The President of the European Central Bank, Mario Draghi, ruled out the possibility of raising interest rates in the next year, instead raising the possibility of fresh monetary stimulus to boost weak European growth and persistently low inflation.  The decision came as a response to the overshadowing trade war between the US and China which might spill over to the EU in the form of tariffs on EU autos.  IHS Markit’s flash Eurozone PMI data hit a seven-month high, although the pace of growth appears to have remained subdued, and with the service sector helping to offset the ongoing manufacturing downturn.

In response to the uncertainty surrounding US monetary policy, combined with higher perceived trade war risks, the Bank of Japan (BoJ) signalled that it, too, is leaning more towards ramping up monetary support.  Trade pressures continue to drag on exports, which declined 7.8% year-on-year in May, following a 2.4% year-on-year fall in April. As widely anticipated, the BoJ maintained its short-term rate target at -0.1% and pledged to guide 10-year government bond yields to around zero percent.  A breakdown in trade negotiations between the US and China could trigger earlier BoJ action.

The US and China continued trade talks during June’s G20 summit, with both nations appearing willing to find a solution.  China saw imports from the US (-27%), Japan (-16%) and South Korea (-18%) fall, as a result of trade uncertainties between the world’s two largest nations, but exports returned to growth in May despite higher US tariffs.  House prices in China continued to recover in May.  New and secondary house prices registered solid gains, with national house prices rising 11.3% year-on-year. In India, export momentum recovered in May - the monthly trade deficit was the largest in six months but remains in-line with its twelve-month average. India is expected to grow in excess of 7% in the fiscal year 2018-2019.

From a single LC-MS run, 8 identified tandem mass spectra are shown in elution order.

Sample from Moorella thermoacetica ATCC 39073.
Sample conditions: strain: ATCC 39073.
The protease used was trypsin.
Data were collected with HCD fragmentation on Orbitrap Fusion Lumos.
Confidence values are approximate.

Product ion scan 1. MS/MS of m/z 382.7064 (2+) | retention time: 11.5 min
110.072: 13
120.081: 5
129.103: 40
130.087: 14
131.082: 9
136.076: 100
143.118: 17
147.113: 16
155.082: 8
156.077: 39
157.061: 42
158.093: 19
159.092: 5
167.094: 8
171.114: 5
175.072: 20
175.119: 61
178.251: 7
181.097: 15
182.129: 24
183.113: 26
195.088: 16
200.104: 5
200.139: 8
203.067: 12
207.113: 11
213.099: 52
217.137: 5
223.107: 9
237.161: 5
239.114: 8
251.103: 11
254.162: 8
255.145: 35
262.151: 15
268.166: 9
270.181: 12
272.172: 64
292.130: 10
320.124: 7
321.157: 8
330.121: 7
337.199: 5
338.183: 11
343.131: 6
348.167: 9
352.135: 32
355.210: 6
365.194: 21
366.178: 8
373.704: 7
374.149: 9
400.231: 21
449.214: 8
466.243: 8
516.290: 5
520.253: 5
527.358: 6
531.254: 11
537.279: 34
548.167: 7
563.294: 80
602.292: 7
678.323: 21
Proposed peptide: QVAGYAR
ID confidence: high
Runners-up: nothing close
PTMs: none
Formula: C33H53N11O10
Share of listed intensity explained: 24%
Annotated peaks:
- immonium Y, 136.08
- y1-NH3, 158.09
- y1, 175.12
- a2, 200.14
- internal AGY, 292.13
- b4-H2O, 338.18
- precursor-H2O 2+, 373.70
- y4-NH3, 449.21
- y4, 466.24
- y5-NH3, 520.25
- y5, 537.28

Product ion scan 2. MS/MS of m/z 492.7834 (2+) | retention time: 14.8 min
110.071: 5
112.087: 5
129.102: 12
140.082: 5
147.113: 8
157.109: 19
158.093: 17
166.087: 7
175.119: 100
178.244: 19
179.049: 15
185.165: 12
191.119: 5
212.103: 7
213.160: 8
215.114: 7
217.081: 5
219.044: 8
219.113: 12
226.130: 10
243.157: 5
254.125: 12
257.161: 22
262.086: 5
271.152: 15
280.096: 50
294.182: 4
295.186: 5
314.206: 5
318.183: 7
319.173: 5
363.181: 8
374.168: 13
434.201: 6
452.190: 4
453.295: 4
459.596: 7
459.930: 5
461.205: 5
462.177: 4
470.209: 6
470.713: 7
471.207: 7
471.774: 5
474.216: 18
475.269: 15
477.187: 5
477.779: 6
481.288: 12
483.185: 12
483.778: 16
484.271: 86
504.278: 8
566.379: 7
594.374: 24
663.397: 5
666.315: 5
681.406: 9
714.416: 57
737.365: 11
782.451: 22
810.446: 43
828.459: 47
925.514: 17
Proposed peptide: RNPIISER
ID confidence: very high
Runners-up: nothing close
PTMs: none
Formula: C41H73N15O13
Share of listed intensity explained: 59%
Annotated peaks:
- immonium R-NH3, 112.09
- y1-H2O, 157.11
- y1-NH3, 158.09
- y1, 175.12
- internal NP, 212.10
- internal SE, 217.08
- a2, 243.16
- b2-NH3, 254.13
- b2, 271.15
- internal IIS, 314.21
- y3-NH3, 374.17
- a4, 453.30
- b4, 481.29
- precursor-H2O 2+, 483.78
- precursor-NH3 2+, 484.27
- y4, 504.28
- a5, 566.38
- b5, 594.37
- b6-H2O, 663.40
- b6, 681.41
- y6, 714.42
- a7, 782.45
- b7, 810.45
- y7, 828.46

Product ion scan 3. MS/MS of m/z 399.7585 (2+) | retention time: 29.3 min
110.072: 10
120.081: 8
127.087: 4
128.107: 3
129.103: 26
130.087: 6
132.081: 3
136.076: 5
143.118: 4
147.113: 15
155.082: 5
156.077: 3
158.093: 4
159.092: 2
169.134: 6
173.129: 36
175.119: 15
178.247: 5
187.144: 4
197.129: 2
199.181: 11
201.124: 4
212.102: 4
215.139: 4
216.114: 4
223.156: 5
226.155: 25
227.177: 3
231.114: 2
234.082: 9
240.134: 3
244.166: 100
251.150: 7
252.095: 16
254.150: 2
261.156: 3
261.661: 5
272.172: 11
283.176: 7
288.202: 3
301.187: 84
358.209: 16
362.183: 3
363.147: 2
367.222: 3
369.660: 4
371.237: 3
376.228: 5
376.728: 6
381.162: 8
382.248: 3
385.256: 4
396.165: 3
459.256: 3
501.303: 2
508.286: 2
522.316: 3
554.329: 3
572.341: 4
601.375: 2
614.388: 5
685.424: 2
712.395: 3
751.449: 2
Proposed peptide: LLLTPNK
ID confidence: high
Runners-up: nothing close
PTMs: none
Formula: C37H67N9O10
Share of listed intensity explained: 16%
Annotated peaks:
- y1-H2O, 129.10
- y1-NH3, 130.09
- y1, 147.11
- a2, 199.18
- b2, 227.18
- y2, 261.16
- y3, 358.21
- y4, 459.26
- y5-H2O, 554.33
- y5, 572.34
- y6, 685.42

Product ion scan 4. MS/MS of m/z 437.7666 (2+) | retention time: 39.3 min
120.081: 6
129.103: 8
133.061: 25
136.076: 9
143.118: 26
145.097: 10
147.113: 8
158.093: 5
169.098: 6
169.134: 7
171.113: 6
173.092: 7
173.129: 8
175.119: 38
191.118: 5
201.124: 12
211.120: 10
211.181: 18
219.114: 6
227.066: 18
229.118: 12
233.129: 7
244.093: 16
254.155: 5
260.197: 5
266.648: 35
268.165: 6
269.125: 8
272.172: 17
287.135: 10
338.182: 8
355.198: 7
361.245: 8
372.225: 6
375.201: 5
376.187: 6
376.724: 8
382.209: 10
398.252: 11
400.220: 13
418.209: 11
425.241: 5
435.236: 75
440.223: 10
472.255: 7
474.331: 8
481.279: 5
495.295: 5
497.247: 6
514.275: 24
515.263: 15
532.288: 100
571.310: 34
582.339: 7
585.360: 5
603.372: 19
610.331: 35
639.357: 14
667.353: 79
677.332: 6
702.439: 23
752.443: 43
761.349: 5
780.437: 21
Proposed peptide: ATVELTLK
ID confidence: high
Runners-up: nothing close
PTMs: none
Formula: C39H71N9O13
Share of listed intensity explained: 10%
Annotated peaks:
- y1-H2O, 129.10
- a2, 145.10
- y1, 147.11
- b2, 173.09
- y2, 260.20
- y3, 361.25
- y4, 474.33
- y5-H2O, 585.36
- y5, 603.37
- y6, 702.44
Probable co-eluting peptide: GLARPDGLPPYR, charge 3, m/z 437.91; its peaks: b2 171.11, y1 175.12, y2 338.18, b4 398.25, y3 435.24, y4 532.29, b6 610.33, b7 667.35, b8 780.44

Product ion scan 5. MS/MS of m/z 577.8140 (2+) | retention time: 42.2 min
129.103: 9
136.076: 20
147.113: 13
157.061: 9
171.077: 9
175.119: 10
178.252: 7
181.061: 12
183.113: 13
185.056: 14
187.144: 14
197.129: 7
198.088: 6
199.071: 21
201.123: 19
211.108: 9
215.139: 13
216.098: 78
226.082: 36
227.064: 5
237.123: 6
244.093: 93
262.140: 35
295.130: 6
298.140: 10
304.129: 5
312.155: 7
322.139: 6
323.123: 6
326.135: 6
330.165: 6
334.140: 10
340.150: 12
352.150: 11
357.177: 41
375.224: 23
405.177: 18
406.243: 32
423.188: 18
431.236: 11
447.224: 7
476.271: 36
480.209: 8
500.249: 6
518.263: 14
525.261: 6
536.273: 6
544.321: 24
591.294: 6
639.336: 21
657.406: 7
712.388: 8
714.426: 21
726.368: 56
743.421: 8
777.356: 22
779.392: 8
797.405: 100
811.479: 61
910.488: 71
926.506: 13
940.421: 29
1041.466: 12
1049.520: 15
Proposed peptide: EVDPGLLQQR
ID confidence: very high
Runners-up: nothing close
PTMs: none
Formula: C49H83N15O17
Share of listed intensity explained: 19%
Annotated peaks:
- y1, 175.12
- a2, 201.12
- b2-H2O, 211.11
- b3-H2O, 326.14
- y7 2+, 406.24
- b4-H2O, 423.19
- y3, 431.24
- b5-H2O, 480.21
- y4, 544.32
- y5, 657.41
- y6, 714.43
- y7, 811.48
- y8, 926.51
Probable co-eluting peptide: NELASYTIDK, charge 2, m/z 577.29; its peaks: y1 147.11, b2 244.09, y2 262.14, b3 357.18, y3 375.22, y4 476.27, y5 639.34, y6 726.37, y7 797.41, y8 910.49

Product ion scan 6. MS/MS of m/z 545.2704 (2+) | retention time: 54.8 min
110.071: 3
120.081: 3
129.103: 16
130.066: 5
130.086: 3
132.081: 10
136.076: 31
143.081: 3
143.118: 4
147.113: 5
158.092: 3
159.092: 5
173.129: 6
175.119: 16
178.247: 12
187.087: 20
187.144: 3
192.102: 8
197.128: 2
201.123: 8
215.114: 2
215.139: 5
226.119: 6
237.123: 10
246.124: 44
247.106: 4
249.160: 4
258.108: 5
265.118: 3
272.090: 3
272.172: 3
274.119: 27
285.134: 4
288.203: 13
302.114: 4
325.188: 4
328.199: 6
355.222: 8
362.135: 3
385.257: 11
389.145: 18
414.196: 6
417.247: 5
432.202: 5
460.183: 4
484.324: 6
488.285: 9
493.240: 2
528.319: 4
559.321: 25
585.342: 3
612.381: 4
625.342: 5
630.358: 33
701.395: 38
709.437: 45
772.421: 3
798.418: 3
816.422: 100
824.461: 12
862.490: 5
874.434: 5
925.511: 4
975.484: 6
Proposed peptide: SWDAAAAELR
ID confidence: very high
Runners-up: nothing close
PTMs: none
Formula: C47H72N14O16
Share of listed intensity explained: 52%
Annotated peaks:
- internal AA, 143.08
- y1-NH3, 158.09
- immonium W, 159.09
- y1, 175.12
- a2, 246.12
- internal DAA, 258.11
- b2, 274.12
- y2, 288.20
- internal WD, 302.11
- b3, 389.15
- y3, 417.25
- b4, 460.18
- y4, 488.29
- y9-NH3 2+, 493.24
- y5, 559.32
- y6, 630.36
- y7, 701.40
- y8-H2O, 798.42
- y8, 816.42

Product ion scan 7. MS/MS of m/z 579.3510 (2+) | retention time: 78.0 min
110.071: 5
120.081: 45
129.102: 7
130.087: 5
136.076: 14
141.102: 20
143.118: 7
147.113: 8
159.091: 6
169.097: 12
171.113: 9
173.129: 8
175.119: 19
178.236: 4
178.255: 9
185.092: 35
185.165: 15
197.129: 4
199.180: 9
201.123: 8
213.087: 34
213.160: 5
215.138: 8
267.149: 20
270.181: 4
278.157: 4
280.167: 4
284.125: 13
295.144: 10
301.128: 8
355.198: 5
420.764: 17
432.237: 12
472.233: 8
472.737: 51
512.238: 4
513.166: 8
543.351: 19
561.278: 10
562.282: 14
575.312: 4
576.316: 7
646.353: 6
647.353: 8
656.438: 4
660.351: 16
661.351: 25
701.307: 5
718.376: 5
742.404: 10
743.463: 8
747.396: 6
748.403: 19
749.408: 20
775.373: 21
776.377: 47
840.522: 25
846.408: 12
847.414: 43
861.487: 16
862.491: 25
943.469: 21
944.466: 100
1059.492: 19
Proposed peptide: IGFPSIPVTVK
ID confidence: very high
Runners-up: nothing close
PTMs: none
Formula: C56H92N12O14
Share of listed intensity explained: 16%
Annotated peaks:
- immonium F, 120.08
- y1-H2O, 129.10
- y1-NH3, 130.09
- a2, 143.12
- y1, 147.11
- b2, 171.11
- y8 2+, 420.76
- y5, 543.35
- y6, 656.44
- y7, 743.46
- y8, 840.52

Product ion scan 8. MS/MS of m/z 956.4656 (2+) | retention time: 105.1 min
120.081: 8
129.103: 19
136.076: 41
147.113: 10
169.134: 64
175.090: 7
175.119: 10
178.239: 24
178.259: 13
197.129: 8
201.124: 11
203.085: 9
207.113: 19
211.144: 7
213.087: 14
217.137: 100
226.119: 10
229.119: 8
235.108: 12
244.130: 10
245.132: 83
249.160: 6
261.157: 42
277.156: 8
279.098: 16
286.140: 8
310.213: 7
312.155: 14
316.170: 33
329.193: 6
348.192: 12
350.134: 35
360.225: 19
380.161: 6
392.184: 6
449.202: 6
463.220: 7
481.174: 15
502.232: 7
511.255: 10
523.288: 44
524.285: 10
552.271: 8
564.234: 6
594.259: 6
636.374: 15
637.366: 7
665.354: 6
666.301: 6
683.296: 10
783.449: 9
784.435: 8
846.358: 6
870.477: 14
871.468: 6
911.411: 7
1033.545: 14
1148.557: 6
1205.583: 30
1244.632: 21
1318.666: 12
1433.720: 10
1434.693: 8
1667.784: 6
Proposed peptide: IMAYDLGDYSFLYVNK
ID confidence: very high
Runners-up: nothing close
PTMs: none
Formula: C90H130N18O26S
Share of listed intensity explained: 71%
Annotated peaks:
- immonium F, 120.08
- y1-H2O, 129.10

With the US experiencing such a long period of expansion, accompanied by steadily lowering profit forecasts around the world, it is understandable that investors might be becoming anxious about the outlook for growth and profits over the near term.  However, major central banks continue to hint at policy relief.  Easing financial conditions will continue to support equity markets and potentially mitigate downside risks in the near term.  We continue to advise our clients on the importance of holding a well-diversified portfolio and taking a long-term view on their investment performance.

 

Risk warnings
This document has been prepared based on our understanding of current UK law and HM Revenue and Customs practice as at the date above, both of which may be the subject of change in the future.  The opinions expressed herein are those of Cantab Asset Management Ltd and should not be construed as investment advice.  Cantab Asset Management Ltd is authorised and regulated by the Financial Conduct Authority.  As with all equity-based and bond-based investments, the value and the income therefrom can fall as well as rise and you may not get back all the money that you invested. The value of overseas securities will be influenced by the exchange rate used to convert these to sterling.  Investments in stocks and shares should therefore be viewed as a medium to long-term investment.  Past performance is not a guide to the future.